Writer: Michael J Harnett
Director: Vinnie McCabe
Grab yourself a coffee or hot chocolate from the takeaway bar in Dublin’s iconic Bewley’s Café this lunchtime and head up to its theatre on the second floor where The Cloudspotter by playwright Michael J Harnett will captivate and move you.
The lights come up on 16 year old Thomas stood before the court. As his misdemeanors are being put to him in a cleverly crafted setting of the scene, Nan steps forward to plead for leniency. She has raised her grandson since his Mother died from the “scourge” of drugs. He is a good boy who goes to school “most days”. The young offender is released on probation into her care and they retreat to the cosy kitchen of their inner city flat near The Five Lamps pub.
The only problem for Thomas is that his beloved Nan, who’s in her seventies, is dipping into dementia. “I’m getting forgetful and I worry about it sometimes”. What concerns her most is the fate of her artful Grandson without a guiding hand. Certainly Nan’s other children, Annie, Dave, Jean and Lar don’t seem to have any interest in their nephews’ well-being, “I wonder what’s going to happen to the baggage?”. Thomas’ telling of his Fathers absence in his life gives rise to the title of the play.
In dramatic terms, Michael J Harnett’s script ticks every box. We laugh out loud at antics involving kettles, Sonny Knowles, Mrs Brennan’s gnomes and tagging Nan. (Annie) “Tag me Mother? How does that work?”, (Thomas) “I know a bloke”. There is intrigue about a movie being filmed in the Wicklow mountains which may or may not be real. And we feel terrible pity and heartbreak towards Thomas and Nan, not only for the tragic death of Thomas’ Mother but also for the devastating impact of dementia on their lives.
One daughter, Annie, checks in on her Mother. Brenda Brooks plays perhaps the most nuanced of the three characters. The part is in safe hands. Providing conflict in the piece, Brooks showcases Annie as hard and unsympathetic, “They’ll take you away whether you like it or not”. We see glimpses of a softer, kinder side, however, in a behind the scenes intervention over a wedding invite and her unexpected appearance at the grave of Thomas’s Mother. You may have come across Brooks, who is also a talented Singer, in works such as The Contraceptive Train, The Ha’penny Bridge and The Wireman.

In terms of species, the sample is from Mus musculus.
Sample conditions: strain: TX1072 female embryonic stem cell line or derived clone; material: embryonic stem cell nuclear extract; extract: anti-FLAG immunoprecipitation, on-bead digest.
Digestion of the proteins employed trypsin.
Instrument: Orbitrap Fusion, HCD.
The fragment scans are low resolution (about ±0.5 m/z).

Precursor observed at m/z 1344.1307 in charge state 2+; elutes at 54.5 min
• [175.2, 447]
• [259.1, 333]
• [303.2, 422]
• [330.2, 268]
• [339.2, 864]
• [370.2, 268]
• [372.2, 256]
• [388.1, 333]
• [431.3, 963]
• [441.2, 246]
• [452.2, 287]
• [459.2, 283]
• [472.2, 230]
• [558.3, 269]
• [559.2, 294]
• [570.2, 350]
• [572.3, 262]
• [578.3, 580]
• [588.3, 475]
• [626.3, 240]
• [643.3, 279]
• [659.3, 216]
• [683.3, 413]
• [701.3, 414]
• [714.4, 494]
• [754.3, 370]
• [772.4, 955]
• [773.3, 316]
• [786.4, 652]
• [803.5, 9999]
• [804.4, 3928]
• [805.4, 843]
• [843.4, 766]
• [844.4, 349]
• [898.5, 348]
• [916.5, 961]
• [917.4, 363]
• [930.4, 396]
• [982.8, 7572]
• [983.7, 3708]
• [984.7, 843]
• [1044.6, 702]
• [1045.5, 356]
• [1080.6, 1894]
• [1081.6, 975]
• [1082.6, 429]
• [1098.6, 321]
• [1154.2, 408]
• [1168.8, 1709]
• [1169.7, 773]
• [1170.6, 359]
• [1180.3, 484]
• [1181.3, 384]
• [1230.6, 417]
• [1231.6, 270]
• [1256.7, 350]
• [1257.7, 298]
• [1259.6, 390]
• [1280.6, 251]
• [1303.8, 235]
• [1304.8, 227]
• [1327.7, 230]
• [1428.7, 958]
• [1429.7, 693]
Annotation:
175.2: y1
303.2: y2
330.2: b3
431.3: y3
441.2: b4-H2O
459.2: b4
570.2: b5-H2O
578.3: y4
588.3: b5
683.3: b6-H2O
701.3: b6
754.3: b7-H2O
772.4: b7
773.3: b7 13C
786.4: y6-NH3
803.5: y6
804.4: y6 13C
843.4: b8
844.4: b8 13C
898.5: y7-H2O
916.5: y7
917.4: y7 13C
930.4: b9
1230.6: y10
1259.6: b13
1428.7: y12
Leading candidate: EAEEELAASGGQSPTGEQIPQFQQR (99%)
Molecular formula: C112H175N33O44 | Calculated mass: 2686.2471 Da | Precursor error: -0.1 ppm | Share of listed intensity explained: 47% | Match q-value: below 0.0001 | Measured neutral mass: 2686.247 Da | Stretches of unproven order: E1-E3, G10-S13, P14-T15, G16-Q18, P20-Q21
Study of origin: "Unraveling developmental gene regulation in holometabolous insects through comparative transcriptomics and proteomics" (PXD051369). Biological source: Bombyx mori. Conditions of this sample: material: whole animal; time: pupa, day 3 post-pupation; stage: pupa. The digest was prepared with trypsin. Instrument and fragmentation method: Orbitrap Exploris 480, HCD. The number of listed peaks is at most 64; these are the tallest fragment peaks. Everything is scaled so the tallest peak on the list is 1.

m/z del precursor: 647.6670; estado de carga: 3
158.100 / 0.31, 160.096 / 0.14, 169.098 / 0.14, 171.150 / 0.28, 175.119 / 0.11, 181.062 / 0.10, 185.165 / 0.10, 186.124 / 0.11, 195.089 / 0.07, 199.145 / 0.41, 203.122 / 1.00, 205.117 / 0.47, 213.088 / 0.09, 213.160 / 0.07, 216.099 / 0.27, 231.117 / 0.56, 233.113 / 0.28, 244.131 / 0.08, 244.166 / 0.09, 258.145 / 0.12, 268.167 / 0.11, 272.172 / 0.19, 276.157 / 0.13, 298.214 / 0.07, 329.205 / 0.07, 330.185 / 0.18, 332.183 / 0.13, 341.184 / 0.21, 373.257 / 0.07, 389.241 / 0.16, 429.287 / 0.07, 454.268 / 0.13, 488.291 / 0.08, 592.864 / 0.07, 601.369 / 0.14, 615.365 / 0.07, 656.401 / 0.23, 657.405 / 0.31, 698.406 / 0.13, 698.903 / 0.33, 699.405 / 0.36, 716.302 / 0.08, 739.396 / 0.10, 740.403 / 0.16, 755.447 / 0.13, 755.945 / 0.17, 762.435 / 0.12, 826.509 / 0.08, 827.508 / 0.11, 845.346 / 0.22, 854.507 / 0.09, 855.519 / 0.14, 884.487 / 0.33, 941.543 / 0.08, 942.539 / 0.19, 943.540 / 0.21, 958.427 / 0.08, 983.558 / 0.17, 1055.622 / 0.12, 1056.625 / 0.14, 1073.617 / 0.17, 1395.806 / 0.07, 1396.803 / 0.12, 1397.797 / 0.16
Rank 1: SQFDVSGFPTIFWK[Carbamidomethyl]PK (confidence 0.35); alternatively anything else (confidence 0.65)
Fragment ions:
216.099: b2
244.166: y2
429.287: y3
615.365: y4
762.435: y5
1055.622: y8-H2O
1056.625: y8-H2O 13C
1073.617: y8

Deirdre Monaghan is consummate in her portrayal of Nan. This is unsurprising given her accomplished bio to date which includes roles in productions such as Fair City, Game of Thrones, Inspector George Gently and Whistleblower. Monaghan’s on-stage chemistry with Gaiety School of Acting graduate Callum Maxwell as Thomas is utterly on point. The relationship between Grandmother and Grandson provides some deeply poignant moments. Maxwell is not only a promising young Actor but has written Oh Brother, which is to follow The Cloudspotter at Bewley’s Café Theatre this February.
It might be worth noting that while the venue is really lovely and inclusive, it is not large and so heated dialogue may be slightly too loud for the space.
Towards the end of the play Thomas comes to collect Nan from the Mater hospital and brings some clothes and shoes for her to wear home. He forgets tights but remembers to include a sparkly necklace. The gentle care with which he helps her dress is heartrending. Nan’s gentle crooning of Frankie Laines song, “I’ll take care of your cares for you, I’ll be there when you’re feeling blue” couldn’t encapsulate their close and loving bond more succinctly.
Credit to Vinnie McCabe’s direction. The Cloudspotter is communicated beautifully and seamlessly to its audience and dare I say it, has a little bit of the elusive magic that makes watching it a pocketful of joy in your day.
Runs until 4th of February 2023.